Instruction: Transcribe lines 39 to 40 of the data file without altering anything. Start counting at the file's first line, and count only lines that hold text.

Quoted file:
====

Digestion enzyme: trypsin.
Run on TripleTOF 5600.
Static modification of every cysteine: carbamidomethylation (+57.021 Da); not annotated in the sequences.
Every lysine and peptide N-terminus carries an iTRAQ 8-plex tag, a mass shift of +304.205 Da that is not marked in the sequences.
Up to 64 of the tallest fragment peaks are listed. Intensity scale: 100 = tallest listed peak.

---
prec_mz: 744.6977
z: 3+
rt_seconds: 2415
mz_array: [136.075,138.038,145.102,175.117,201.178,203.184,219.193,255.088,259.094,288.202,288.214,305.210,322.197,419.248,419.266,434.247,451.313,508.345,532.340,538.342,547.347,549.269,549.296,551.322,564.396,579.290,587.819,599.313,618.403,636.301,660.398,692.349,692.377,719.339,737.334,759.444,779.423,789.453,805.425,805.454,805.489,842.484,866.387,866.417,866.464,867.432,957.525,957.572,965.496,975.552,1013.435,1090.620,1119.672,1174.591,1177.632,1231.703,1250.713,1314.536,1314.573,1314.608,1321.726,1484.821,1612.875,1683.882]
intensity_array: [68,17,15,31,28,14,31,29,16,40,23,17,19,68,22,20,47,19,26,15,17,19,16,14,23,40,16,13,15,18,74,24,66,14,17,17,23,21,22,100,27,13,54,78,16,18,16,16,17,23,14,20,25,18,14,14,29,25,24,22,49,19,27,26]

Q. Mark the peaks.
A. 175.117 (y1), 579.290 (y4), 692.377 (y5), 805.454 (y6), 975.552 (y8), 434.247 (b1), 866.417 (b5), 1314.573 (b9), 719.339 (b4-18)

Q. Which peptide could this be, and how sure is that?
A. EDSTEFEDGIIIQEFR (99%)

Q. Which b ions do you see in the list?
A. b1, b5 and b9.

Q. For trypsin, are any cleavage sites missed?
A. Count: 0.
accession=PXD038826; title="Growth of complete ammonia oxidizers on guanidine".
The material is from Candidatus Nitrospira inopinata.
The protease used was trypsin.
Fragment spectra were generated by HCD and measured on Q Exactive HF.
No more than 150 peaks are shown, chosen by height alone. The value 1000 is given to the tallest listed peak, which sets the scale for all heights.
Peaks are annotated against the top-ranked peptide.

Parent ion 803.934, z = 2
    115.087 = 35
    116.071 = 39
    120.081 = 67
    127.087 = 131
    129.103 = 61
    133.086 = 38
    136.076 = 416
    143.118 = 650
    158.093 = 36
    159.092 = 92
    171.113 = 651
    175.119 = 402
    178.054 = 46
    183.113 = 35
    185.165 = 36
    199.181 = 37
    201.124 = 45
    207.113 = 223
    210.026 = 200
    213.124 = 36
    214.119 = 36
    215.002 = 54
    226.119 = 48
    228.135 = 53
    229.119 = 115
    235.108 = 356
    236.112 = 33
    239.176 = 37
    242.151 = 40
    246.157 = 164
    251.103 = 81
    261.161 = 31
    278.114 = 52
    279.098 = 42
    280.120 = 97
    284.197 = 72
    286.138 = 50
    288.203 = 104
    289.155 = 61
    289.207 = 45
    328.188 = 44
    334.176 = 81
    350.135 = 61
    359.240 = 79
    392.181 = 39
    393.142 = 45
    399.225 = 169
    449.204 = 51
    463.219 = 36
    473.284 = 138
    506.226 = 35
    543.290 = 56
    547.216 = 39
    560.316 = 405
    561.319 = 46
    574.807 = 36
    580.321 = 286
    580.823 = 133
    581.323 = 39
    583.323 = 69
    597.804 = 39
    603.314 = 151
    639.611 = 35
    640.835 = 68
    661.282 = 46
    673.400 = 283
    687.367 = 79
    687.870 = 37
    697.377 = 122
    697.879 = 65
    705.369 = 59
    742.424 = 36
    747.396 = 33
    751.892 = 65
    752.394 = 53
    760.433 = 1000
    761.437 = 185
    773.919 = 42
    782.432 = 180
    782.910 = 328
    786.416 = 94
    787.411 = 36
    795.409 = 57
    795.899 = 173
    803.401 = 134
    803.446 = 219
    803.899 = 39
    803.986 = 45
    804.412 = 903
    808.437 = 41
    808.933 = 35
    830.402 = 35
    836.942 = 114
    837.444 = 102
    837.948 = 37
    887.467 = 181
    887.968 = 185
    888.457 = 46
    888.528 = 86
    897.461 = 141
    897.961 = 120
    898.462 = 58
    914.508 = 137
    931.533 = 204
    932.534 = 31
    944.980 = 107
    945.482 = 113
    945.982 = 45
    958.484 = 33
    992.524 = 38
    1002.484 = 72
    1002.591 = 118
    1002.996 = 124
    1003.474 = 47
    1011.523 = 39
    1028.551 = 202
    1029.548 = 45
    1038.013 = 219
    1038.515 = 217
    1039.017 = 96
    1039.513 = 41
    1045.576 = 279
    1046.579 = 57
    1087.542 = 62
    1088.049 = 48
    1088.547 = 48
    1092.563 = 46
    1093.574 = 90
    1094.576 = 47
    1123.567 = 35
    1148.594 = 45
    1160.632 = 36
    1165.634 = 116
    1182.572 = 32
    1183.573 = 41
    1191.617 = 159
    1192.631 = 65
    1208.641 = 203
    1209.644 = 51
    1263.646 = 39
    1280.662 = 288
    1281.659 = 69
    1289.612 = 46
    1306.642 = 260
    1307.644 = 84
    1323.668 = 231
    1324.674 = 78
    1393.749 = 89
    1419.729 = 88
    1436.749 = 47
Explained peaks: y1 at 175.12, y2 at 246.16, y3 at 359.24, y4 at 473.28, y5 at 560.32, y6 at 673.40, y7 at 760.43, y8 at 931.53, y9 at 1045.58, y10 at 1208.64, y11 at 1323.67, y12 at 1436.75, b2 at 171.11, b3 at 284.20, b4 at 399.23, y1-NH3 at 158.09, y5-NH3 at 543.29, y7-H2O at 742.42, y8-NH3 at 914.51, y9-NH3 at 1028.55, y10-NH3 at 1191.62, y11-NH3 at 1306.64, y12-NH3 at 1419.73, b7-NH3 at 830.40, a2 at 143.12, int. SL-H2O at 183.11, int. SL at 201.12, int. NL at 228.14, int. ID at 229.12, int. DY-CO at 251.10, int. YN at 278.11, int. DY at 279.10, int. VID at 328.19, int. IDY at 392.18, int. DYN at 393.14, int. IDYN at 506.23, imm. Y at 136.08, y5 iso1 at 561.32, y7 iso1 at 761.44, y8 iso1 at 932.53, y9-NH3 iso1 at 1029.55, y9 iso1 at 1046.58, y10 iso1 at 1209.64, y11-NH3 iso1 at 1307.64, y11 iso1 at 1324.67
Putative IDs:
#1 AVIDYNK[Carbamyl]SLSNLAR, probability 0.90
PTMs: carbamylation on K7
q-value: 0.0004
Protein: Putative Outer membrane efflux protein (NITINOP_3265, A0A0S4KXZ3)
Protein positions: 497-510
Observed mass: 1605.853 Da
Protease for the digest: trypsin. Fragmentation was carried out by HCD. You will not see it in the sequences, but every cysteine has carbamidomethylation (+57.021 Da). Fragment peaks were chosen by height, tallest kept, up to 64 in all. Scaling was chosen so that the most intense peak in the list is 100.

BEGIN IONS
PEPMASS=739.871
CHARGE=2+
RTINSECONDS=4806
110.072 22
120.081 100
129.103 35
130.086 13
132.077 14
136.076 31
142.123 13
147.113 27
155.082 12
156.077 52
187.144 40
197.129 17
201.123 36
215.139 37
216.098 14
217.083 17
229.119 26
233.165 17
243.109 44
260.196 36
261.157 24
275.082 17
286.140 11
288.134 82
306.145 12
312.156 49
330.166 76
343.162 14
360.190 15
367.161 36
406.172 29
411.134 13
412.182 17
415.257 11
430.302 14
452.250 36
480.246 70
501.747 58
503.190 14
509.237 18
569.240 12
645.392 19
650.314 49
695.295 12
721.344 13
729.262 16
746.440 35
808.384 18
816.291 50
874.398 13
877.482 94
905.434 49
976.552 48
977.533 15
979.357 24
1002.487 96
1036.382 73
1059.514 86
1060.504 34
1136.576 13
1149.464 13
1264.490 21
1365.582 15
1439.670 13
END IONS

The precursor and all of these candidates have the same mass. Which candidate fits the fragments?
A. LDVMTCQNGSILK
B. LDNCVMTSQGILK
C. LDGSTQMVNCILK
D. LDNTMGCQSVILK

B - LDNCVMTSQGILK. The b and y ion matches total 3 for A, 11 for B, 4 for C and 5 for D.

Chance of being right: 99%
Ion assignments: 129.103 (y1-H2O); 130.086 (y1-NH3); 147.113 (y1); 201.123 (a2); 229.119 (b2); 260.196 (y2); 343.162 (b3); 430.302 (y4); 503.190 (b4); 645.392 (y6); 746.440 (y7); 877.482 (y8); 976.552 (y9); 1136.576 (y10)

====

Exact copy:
    178.054 = 46
    183.113 = 35